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The overreaction paradox

October 18, 2020

My bike got stolen a while back. It happened because I got lazy carrying my bike up the stairs and left it in the much less secure basement. I thought that taking it up the stairs is not worth it. Nothing will happen. No one will steal a bike from my building since it hasn't happened to any of my neighbors.

That has reminded me of the Coronavirus preventions. Preventing the spread of Coronavirus by making masks mandatory. Closing down restaurants and bars is an unpopular political move. The effects of prevention are not visible. Since prevention, by definition, prevents something from happening, it's hard to appreciate it.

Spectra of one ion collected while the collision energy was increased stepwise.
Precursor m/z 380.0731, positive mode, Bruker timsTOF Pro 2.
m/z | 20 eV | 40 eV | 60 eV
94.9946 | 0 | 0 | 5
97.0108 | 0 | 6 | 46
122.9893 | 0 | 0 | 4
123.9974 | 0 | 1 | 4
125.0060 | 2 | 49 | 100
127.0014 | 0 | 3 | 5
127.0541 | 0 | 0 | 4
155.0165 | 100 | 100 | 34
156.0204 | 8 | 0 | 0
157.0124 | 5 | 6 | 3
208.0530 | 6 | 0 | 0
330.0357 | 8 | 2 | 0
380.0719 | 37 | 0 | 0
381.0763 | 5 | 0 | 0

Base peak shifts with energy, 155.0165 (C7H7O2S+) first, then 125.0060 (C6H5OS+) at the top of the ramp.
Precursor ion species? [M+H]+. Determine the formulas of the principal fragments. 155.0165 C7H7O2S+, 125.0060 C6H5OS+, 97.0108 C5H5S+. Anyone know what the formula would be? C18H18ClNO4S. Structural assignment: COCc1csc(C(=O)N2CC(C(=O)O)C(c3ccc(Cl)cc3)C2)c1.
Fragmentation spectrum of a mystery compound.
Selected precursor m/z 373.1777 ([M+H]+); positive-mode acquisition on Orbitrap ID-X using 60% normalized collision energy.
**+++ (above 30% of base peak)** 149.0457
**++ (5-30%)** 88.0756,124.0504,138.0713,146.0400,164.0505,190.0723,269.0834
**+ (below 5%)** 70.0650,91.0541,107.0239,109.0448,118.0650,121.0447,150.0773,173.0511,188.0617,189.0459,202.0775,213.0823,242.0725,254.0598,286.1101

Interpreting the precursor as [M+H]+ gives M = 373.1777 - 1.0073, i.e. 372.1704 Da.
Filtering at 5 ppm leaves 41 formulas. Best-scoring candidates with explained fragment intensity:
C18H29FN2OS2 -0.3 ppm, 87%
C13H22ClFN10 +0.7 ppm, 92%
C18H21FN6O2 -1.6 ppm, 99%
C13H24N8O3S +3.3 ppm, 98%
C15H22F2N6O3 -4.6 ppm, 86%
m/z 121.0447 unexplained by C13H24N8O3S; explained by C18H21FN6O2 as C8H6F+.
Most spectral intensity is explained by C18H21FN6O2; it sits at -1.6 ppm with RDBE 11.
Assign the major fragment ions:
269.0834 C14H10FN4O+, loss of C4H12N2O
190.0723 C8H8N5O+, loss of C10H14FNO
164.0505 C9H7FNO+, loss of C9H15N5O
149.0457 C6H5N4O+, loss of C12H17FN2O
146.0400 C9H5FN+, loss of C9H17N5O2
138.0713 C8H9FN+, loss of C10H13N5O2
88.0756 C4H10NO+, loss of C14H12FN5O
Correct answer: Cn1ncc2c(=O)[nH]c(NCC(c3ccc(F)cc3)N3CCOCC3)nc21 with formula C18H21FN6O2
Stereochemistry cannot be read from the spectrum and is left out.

This fallacy has been bouncing in my head for a while now, but I couldn't find a proper term for it. Googling "unnecessary prevention" and similar terms yielded nothing useful. In the end, I found it inside my collection of notes. 1 This fallacy is known as the Overreaction Paradox. It happens when prevention seems unnecessary because the result of it is that nothing happens.

Once I became aware of it, I started noticing it. From not wearing a protective skin for the phone, to not locking a bike since it's only going to be unattended for 5 minutes.

There are no rewards for preventions, and you can't even be aware that it's necessary. But sometimes, it's the right thing to do.


  1. That has made me aware of how valuable my notes are getting. They are more valuable than Google at times. They contain all the interesting ideas I have encountered in the past year. So they are more useful when searching for abstract terms and concepts.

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